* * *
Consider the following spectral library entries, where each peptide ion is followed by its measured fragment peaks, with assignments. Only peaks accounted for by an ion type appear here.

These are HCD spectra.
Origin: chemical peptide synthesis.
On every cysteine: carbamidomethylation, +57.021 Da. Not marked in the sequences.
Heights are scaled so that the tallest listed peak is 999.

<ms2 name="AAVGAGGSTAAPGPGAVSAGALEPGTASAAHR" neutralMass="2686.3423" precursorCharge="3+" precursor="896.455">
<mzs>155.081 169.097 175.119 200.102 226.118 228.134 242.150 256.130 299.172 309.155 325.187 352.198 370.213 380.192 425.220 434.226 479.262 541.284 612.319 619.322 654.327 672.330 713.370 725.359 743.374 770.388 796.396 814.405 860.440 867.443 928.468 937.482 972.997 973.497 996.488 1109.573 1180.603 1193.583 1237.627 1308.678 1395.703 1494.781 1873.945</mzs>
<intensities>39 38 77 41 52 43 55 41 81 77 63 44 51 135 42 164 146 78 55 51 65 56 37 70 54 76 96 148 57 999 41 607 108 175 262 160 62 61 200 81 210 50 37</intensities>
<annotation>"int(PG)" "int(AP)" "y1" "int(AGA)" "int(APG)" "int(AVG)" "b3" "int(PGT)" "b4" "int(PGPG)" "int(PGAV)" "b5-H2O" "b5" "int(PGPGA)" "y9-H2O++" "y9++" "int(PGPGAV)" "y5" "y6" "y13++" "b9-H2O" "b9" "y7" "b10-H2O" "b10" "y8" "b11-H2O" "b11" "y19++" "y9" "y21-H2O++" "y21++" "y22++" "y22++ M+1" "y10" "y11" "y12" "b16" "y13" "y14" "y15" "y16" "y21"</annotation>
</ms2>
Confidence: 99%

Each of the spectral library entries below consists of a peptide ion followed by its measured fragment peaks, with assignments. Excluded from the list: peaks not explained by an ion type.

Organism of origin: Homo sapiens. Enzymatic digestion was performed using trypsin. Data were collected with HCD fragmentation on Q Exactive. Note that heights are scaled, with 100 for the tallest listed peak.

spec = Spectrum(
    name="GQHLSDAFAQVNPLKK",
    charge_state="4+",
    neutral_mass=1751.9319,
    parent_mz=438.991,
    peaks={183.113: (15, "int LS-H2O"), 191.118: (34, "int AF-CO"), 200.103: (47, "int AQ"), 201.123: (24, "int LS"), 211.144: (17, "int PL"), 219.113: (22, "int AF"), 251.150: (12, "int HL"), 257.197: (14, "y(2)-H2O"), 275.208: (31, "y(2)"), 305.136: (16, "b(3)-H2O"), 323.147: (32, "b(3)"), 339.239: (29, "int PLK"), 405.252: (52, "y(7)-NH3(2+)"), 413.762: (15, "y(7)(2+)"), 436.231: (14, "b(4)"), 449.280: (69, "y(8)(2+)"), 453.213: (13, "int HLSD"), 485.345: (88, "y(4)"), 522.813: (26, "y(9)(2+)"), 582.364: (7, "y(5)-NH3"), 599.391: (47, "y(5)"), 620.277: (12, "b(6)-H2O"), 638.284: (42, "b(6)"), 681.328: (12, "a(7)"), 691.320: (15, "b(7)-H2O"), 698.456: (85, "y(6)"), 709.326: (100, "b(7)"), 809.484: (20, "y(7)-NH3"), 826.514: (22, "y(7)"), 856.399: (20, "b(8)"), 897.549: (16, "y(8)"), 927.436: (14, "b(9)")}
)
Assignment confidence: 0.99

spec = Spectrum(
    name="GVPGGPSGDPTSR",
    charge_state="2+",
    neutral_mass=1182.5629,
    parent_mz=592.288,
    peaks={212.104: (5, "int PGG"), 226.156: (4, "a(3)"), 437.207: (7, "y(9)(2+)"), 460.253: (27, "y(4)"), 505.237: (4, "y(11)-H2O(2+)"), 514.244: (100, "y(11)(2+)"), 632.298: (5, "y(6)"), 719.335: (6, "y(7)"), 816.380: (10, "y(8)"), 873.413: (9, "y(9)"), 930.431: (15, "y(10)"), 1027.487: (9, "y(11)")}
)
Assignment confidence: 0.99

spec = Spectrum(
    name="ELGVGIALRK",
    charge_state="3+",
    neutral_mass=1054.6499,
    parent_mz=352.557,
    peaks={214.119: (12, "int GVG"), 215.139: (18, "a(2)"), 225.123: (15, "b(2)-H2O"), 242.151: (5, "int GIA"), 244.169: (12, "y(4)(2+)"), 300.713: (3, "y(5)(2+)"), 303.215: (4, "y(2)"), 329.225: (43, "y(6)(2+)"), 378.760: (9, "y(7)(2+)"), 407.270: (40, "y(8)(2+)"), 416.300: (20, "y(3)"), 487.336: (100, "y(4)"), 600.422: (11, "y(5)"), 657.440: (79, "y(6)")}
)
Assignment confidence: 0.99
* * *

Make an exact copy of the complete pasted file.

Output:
Consider the following spectral library entries, where each peptide ion is followed by its measured fragment peaks, with assignments. Only peaks accounted for by an ion type appear here.

These are HCD spectra.
Origin: chemical peptide synthesis.
On every cysteine: carbamidomethylation, +57.021 Da. Not marked in the sequences.
Heights are scaled so that the tallest listed peak is 999.

<ms2 name="AAVGAGGSTAAPGPGAVSAGALEPGTASAAHR" neutralMass="2686.3423" precursorCharge="3+" precursor="896.455">
<mzs>155.081 169.097 175.119 200.102 226.118 228.134 242.150 256.130 299.172 309.155 325.187 352.198 370.213 380.192 425.220 434.226 479.262 541.284 612.319 619.322 654.327 672.330 713.370 725.359 743.374 770.388 796.396 814.405 860.440 867.443 928.468 937.482 972.997 973.497 996.488 1109.573 1180.603 1193.583 1237.627 1308.678 1395.703 1494.781 1873.945</mzs>
<intensities>39 38 77 41 52 43 55 41 81 77 63 44 51 135 42 164 146 78 55 51 65 56 37 70 54 76 96 148 57 999 41 607 108 175 262 160 62 61 200 81 210 50 37</intensities>
<annotation>"int(PG)" "int(AP)" "y1" "int(AGA)" "int(APG)" "int(AVG)" "b3" "int(PGT)" "b4" "int(PGPG)" "int(PGAV)" "b5-H2O" "b5" "int(PGPGA)" "y9-H2O++" "y9++" "int(PGPGAV)" "y5" "y6" "y13++" "b9-H2O" "b9" "y7" "b10-H2O" "b10" "y8" "b11-H2O" "b11" "y19++" "y9" "y21-H2O++" "y21++" "y22++" "y22++ M+1" "y10" "y11" "y12" "b16" "y13" "y14" "y15" "y16" "y21"</annotation>
</ms2>
Confidence: 99%

Each of the spectral library entries below consists of a peptide ion followed by its measured fragment peaks, with assignments. Excluded from the list: peaks not explained by an ion type.

Organism of origin: Homo sapiens. Enzymatic digestion was performed using trypsin. Data were collected with HCD fragmentation on Q Exactive. Note that heights are scaled, with 100 for the tallest listed peak.

spec = Spectrum(
    name="GQHLSDAFAQVNPLKK",
    charge_state="4+",
    neutral_mass=1751.9319,
    parent_mz=438.991,
    peaks={183.113: (15, "int LS-H2O"), 191.118: (34, "int AF-CO"), 200.103: (47, "int AQ"), 201.123: (24, "int LS"), 211.144: (17, "int PL"), 219.113: (22, "int AF"), 251.150: (12, "int HL"), 257.197: (14, "y(2)-H2O"), 275.208: (31, "y(2)"), 305.136: (16, "b(3)-H2O"), 323.147: (32, "b(3)"), 339.239: (29, "int PLK"), 405.252: (52, "y(7)-NH3(2+)"), 413.762: (15, "y(7)(2+)"), 436.231: (14, "b(4)"), 449.280: (69, "y(8)(2+)"), 453.213: (13, "int HLSD"), 485.345: (88, "y(4)"), 522.813: (26, "y(9)(2+)"), 582.364: (7, "y(5)-NH3"), 599.391: (47, "y(5)"), 620.277: (12, "b(6)-H2O"), 638.284: (42, "b(6)"), 681.328: (12, "a(7)"), 691.320: (15, "b(7)-H2O"), 698.456: (85, "y(6)"), 709.326: (100, "b(7)"), 809.484: (20, "y(7)-NH3"), 826.514: (22, "y(7)"), 856.399: (20, "b(8)"), 897.549: (16, "y(8)"), 927.436: (14, "b(9)")}
)
Assignment confidence: 0.99

spec = Spectrum(
    name="GVPGGPSGDPTSR",
    charge_state="2+",
    neutral_mass=1182.5629,
    parent_mz=592.288,
    peaks={212.104: (5, "int PGG"), 226.156: (4, "a(3)"), 437.207: (7, "y(9)(2+)"), 460.253: (27, "y(4)"), 505.237: (4, "y(11)-H2O(2+)"), 514.244: (100, "y(11)(2+)"), 632.298: (5, "y(6)"), 719.335: (6, "y(7)"), 816.380: (10, "y(8)"), 873.413: (9, "y(9)"), 930.431: (15, "y(10)"), 1027.487: (9, "y(11)")}
)
Assignment confidence: 0.99

spec = Spectrum(
    name="ELGVGIALRK",
    charge_state="3+",
    neutral_mass=1054.6499,
    parent_mz=352.557,
    peaks={214.119: (12, "int GVG"), 215.139: (18, "a(2)"), 225.123: (15, "b(2)-H2O"), 242.151: (5, "int GIA"), 244.169: (12, "y(4)(2+)"), 300.713: (3, "y(5)(2+)"), 303.215: (4, "y(2)"), 329.225: (43, "y(6)(2+)"), 378.760: (9, "y(7)(2+)"), 407.270: (40, "y(8)(2+)"), 416.300: (20, "y(3)"), 487.336: (100, "y(4)"), 600.422: (11, "y(5)"), 657.440: (79, "y(6)")}
)
Assignment confidence: 0.99